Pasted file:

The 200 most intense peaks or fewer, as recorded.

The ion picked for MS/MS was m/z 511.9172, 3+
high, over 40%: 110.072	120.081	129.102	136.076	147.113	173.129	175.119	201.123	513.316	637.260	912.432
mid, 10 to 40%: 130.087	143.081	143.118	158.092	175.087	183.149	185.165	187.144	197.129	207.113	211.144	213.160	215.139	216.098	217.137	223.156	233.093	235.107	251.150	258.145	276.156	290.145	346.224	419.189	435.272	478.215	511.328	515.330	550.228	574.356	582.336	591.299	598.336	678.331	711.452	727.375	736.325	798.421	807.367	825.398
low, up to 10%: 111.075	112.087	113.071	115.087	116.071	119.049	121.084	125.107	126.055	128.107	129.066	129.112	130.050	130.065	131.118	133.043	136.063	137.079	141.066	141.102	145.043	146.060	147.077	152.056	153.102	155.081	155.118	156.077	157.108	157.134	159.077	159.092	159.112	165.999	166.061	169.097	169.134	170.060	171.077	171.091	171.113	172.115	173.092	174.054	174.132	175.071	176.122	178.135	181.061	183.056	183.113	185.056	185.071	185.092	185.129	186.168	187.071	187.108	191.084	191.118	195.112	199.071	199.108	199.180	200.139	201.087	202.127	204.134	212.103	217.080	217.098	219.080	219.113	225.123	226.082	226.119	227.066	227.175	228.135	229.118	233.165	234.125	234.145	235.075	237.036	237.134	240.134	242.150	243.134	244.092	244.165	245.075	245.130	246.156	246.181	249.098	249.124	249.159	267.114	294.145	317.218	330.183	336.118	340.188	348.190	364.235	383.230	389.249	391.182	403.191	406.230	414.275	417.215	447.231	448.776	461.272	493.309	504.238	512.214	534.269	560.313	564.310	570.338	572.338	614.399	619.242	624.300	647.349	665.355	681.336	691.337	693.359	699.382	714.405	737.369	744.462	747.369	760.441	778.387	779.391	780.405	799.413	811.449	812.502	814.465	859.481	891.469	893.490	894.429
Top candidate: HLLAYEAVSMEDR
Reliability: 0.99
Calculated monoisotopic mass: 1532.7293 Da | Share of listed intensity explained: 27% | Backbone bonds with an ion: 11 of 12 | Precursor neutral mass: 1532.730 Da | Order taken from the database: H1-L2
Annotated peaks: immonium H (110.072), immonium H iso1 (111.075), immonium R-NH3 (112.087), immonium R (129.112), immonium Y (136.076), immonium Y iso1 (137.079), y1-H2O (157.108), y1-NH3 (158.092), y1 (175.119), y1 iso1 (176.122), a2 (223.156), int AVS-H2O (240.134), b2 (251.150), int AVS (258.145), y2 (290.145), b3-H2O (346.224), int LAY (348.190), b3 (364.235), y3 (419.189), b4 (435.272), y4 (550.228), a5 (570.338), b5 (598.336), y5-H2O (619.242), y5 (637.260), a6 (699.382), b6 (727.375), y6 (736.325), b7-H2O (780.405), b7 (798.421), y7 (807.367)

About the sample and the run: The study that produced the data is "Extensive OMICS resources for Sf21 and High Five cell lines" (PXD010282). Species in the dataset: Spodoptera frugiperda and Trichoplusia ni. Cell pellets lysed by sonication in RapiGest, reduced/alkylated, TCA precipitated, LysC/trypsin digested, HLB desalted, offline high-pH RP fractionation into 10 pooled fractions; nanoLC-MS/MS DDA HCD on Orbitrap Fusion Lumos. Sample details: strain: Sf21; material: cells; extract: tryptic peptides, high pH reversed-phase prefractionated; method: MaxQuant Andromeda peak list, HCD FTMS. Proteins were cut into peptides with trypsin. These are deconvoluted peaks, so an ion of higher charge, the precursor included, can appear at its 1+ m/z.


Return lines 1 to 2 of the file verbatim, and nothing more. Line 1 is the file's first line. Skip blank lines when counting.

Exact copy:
The 200 most intense peaks or fewer, as recorded.

The ion picked for MS/MS was m/z 511.9172, 3+